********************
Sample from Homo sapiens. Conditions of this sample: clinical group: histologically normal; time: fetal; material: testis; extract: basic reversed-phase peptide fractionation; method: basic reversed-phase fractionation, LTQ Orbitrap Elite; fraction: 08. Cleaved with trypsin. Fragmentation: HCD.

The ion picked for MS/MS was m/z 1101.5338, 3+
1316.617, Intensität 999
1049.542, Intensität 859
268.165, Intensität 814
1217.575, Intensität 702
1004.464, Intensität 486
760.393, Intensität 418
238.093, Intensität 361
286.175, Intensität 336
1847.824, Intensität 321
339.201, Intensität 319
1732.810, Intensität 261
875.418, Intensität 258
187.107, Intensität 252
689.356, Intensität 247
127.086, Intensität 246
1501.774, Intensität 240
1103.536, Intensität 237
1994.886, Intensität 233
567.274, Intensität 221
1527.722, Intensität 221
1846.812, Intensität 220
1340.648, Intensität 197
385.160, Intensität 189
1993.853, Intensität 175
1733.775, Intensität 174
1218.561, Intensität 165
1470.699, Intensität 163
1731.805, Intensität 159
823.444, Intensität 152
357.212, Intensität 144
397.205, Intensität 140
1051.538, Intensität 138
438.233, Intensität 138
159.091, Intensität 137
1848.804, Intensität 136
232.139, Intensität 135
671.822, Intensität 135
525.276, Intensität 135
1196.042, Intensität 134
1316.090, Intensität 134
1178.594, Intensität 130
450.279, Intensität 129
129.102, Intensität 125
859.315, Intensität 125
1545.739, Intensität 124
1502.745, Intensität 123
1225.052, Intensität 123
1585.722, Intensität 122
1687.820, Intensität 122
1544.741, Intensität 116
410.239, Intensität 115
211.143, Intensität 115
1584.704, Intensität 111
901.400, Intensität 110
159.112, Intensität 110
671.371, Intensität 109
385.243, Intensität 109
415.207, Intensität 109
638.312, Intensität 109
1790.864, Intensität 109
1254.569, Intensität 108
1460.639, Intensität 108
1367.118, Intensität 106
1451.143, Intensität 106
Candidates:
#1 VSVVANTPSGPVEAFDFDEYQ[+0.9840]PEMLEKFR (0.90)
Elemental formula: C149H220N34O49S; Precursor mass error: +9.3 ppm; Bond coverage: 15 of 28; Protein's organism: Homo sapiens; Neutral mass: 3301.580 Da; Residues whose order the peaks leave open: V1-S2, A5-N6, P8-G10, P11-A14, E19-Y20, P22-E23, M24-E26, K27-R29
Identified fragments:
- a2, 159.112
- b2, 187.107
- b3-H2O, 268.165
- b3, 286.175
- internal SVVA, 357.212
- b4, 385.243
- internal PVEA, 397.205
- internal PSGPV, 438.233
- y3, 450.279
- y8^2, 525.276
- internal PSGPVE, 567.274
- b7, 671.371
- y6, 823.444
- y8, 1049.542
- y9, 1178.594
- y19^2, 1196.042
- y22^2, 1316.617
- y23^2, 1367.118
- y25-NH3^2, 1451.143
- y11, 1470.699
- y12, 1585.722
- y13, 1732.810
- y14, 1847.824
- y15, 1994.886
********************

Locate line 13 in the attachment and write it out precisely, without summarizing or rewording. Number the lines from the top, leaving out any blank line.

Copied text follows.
1732.810, Intensität 261